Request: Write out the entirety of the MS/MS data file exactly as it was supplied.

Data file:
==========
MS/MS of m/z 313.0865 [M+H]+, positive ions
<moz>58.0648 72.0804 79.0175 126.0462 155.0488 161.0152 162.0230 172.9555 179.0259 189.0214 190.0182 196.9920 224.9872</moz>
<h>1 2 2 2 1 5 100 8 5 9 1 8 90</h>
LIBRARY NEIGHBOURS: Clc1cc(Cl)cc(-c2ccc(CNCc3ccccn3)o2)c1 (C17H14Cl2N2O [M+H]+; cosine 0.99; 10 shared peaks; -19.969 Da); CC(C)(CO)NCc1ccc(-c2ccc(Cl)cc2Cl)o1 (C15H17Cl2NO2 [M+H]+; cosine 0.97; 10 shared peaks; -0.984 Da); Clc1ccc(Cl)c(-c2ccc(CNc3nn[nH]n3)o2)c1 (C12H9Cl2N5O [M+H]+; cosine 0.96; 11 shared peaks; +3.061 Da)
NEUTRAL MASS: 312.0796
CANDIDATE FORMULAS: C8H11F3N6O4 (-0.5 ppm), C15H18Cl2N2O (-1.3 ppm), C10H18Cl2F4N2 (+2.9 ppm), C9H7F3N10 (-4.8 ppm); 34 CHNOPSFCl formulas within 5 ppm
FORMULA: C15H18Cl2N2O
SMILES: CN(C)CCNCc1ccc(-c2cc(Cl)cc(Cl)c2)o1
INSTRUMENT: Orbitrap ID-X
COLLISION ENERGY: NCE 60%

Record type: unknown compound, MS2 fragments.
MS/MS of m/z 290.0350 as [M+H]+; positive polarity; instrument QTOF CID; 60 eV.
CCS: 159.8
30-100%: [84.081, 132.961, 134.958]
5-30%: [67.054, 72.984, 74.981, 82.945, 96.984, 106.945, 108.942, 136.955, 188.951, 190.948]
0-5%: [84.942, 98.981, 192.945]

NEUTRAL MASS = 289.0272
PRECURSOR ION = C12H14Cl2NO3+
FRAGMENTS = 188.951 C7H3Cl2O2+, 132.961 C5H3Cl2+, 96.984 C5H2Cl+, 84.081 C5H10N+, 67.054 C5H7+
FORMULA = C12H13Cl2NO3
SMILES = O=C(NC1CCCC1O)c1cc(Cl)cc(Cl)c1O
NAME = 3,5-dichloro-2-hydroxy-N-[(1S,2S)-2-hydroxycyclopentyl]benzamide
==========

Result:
MS/MS of m/z 313.0865 [M+H]+, positive ions
<moz>58.0648 72.0804 79.0175 126.0462 155.0488 161.0152 162.0230 172.9555 179.0259 189.0214 190.0182 196.9920 224.9872</moz>
<h>1 2 2 2 1 5 100 8 5 9 1 8 90</h>
LIBRARY NEIGHBOURS: Clc1cc(Cl)cc(-c2ccc(CNCc3ccccn3)o2)c1 (C17H14Cl2N2O [M+H]+; cosine 0.99; 10 shared peaks; -19.969 Da); CC(C)(CO)NCc1ccc(-c2ccc(Cl)cc2Cl)o1 (C15H17Cl2NO2 [M+H]+; cosine 0.97; 10 shared peaks; -0.984 Da); Clc1ccc(Cl)c(-c2ccc(CNc3nn[nH]n3)o2)c1 (C12H9Cl2N5O [M+H]+; cosine 0.96; 11 shared peaks; +3.061 Da)
NEUTRAL MASS: 312.0796
CANDIDATE FORMULAS: C8H11F3N6O4 (-0.5 ppm), C15H18Cl2N2O (-1.3 ppm), C10H18Cl2F4N2 (+2.9 ppm), C9H7F3N10 (-4.8 ppm); 34 CHNOPSFCl formulas within 5 ppm
FORMULA: C15H18Cl2N2O
SMILES: CN(C)CCNCc1ccc(-c2cc(Cl)cc(Cl)c2)o1
INSTRUMENT: Orbitrap ID-X
COLLISION ENERGY: NCE 60%

Record type: unknown compound, MS2 fragments.
MS/MS of m/z 290.0350 as [M+H]+; positive polarity; instrument QTOF CID; 60 eV.
CCS: 159.8
30-100%: [84.081, 132.961, 134.958]
5-30%: [67.054, 72.984, 74.981, 82.945, 96.984, 106.945, 108.942, 136.955, 188.951, 190.948]
0-5%: [84.942, 98.981, 192.945]

NEUTRAL MASS = 289.0272
PRECURSOR ION = C12H14Cl2NO3+
FRAGMENTS = 188.951 C7H3Cl2O2+, 132.961 C5H3Cl2+, 96.984 C5H2Cl+, 84.081 C5H10N+, 67.054 C5H7+
FORMULA = C12H13Cl2NO3
SMILES = O=C(NC1CCCC1O)c1cc(Cl)cc(Cl)c1O
NAME = 3,5-dichloro-2-hydroxy-N-[(1S,2S)-2-hydroxycyclopentyl]benzamide